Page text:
By Peter Schaar
Just before Christmas, the European Commission gifted us with a draft Digital Services Act (DSA) – COM (2020) 825 final of 15.12.2020. The new regulatory framework aims to better protect consumers and their fundamental rights online, create a powerful and clear framework for transparency and accountability of online platforms, while improving innovation, growth and competitiveness of the European economy.
Even though the Commission has opted for the regulatory instrument of a regulation (i.e., an EU law directly applicable in all member states), the draft leaves the member states largely free with regard to the definition and handling of illegal content, access and monitoring measures by government agencies. For this reason alone, there can be no real talk of full harmonization.
No paradigm shift
Those who expected the DSA to bring about a paradigm shift toward open data and open standards are likely to be disappointed. The DSA does contain additional transparency rules and provides that the general functioning and parameters of the algorithms used by large online platforms are to be disclosed. However, there is an obligation to ensure access to data only for very large online platforms. It is also limited to scientists and finds its limits when security concerns, trade and business secrets are affected.
A significant innovation is the differentiation of legal requirements according to the functionality, size and importance of the respective services and the associated enforcement mechanisms. The functional differentiation is made between intermediation, hosting and online platforms. While the previous liability privileges remain in place for intermediary and hosting platforms, online platforms are held more accountable. The extended requirements for online platforms relate specifically to dealing with illegal content and manipulative practices, for which new transparency obligations are also introduced.
The obligations of service providers are graduated according to company size. Micro and small companies are exempted from a number of obligations. In contrast, additional requirements are provided for “very large online platforms” that reach more than 10% of the EU population (45 million). Such platforms must align their internal structures with the requirements of the DSA (risk management and compliance), make their recommendation systems transparent and give users appropriate choices, ensure data exchange with authorities and research, establish codes of conduct and cooperate with authorities in the event of a crisis. They must also systematically examine how their actions affect democracy.
The DSA does not provide for independent supervision, such as that envisaged in the General Data Protection Regulation (GDPR). The task of enforcing the requirements of the regulation is assigned to national authorities (in particular to “Digital Services Coordinators”), which are to be supported by a new European body for digital services. Violations are to be punishable by fines of up to 6% of annual turnover. By comparison, the maximum sanction for data protection violations under the GDPR is 4%. Proceedings against very large online platforms are reserved for the European Commission.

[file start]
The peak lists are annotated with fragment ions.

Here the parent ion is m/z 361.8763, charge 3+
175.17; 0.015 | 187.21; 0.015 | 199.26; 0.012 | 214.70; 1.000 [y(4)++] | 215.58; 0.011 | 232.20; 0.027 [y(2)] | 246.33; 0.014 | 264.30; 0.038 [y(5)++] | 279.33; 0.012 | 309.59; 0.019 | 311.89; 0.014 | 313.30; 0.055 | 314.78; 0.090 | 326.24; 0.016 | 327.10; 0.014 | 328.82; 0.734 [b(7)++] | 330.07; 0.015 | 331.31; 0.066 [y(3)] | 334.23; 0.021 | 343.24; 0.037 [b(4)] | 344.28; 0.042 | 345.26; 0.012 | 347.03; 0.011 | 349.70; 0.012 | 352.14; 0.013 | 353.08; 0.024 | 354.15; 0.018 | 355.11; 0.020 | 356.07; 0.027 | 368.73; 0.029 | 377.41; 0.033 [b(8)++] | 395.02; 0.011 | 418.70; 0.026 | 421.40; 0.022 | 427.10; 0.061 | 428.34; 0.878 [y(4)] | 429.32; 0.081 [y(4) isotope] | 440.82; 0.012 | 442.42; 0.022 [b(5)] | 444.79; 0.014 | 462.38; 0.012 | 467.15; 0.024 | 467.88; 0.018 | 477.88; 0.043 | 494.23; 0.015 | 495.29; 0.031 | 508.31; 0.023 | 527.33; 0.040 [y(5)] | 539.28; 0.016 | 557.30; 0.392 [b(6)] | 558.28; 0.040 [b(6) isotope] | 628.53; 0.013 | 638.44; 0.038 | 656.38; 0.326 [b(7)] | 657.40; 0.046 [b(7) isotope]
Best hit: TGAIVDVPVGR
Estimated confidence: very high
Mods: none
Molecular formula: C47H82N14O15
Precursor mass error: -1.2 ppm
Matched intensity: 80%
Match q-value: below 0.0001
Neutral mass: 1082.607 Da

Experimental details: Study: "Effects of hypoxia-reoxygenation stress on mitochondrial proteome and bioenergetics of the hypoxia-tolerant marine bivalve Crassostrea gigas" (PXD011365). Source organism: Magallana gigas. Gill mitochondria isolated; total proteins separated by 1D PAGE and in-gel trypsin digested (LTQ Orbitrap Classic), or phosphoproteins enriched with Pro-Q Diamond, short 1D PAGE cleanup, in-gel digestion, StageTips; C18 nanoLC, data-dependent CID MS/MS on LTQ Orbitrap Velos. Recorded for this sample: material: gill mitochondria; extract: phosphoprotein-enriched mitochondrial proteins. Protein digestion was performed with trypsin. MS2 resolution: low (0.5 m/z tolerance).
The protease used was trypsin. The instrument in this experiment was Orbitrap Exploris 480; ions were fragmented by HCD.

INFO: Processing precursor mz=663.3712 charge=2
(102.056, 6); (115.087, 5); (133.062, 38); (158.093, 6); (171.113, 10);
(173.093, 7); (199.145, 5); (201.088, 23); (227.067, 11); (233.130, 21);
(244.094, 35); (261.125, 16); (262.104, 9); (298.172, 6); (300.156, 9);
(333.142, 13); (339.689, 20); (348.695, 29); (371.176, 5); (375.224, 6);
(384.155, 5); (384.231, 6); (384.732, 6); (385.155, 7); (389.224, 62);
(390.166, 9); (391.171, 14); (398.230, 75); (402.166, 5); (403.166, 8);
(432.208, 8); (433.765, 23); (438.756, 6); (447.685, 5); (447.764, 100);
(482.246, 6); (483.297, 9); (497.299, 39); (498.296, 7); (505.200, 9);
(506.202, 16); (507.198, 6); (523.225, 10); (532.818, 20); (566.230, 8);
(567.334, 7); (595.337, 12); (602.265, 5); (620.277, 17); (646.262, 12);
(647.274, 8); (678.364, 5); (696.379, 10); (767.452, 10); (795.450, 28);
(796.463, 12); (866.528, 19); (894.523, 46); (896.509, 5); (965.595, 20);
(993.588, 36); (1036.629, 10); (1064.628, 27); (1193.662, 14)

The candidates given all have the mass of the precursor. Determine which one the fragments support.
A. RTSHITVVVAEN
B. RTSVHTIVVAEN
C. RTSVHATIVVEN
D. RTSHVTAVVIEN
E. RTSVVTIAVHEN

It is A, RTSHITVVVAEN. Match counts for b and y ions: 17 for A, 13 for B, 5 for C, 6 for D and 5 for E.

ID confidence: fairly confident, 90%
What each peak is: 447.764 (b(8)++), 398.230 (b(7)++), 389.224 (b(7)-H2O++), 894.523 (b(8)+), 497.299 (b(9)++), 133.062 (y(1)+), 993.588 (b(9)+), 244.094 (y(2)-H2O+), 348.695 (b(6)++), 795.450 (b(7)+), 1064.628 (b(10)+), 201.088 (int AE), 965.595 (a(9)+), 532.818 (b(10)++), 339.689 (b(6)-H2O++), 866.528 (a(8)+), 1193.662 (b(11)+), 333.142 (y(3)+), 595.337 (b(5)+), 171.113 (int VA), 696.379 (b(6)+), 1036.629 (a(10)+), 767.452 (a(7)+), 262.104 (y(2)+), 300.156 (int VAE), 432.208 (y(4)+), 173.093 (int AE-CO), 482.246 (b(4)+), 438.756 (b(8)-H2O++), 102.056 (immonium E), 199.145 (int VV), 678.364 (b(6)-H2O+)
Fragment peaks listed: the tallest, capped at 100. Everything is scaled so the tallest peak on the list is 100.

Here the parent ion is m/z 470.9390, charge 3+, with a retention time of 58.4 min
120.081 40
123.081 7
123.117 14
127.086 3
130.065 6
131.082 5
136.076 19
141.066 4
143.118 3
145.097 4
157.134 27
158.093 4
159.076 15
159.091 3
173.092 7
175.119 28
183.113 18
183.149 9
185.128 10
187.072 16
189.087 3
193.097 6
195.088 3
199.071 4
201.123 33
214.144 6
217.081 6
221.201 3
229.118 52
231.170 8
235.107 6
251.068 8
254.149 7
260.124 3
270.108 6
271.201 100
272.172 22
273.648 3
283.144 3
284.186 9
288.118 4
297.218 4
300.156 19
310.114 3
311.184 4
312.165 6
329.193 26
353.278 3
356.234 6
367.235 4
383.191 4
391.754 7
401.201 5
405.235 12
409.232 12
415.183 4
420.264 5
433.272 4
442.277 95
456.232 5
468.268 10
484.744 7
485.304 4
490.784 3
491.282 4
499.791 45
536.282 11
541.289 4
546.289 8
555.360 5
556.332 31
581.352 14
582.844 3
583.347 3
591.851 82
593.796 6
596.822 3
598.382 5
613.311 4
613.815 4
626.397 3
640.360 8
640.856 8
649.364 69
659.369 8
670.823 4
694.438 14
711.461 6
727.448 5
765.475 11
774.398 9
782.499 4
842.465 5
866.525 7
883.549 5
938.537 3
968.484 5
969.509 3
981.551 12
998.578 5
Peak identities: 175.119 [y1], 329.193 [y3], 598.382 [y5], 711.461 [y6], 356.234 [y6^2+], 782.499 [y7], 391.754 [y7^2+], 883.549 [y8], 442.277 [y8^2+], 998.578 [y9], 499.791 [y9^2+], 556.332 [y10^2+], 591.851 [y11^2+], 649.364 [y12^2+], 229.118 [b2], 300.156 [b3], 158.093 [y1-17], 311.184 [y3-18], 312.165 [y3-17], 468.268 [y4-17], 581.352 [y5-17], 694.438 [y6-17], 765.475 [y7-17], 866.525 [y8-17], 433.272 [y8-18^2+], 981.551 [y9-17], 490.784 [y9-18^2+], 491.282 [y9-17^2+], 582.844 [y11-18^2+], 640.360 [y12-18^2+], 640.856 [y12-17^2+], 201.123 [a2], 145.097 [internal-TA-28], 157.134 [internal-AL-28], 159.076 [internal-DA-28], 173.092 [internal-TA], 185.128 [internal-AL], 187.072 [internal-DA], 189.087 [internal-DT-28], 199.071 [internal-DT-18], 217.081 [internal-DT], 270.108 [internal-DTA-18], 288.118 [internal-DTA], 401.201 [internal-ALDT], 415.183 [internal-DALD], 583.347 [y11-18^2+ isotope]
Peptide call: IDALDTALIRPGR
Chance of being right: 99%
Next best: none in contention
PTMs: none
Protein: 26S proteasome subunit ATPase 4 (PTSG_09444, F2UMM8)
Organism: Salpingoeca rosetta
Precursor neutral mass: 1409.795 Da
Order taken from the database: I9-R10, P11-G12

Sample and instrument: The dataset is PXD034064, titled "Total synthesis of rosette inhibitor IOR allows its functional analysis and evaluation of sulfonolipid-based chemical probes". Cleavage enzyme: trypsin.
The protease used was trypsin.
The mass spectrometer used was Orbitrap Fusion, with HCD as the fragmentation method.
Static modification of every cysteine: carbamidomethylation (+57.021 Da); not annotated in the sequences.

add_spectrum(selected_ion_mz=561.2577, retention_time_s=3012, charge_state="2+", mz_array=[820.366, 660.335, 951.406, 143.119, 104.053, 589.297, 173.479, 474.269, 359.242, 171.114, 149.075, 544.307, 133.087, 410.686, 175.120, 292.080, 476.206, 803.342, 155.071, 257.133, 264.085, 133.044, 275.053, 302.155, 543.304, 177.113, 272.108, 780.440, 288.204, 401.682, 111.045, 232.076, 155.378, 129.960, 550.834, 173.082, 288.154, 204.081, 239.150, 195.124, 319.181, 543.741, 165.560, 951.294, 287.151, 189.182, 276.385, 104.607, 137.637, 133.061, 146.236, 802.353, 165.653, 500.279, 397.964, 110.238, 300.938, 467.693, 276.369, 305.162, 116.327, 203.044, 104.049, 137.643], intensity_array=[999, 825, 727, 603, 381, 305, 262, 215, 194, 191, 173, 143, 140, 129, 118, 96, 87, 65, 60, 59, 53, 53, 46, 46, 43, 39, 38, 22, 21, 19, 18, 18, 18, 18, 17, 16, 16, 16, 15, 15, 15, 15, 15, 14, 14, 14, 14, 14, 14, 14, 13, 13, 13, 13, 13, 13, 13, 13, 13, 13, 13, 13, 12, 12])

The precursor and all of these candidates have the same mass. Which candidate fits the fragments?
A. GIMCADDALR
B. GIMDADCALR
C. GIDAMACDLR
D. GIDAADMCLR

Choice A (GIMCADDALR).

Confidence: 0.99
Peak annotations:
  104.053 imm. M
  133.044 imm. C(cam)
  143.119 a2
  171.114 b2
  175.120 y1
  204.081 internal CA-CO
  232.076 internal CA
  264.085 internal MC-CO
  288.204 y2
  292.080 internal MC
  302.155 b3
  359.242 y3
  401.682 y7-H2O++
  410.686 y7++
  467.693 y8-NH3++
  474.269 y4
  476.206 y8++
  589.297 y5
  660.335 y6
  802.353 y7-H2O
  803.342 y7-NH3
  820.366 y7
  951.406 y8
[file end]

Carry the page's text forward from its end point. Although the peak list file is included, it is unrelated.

Points of contact with data protection
Even though the DSA is intended to leave the provisions on data protection untouched, there are a number of points of contact and overlaps with the GDPR and other data protection regulations. For example, personal data is processed in many cases – in view of the enormous and growing possibilities for linking, more and more data can be assigned to individual persons.
All specifications as to how this data is to be handled accordingly concern the data protection guaranteed by Art. 8 EU-ChFR This applies to both the metadata and the content. Obligations to cooperate and surrender such data to government and private bodies (for example, in the case of suspected criminal acts or copyright infringements), processing, blocking and detection systems are always also relevant to data protection and must comply with the principle of proportionality. In addition, algorithmic systems that make decisions themselves in an automated manner or prepare them, just like the recommendation systems mentioned in the draft, are also subject to rights and obligations under data protection law, which are not restricted by the DSA.
Finally, there are overlaps in supervision. For example, it should be clarified that the authorities responsible for the supervision of services should in principle be obliged to notify the competent data protection authorities of any breaches of data protection rules they have identified. The European Digital Services Board should coordinate recommendations, specifications or procedures with data protection relevance with the European Data Protection Board.
To return to the initial question: The DSA is not the “silver bullet,” as the Commission itself also states. But the new legal act can become another important building block of a Europe-wide legally secure data infrastructure that respects citizens’ and consumers’ rights. To this end, however, it is necessary to eliminate the identifiable weaknesses. We look forward to the corresponding proposals from the European Parliament.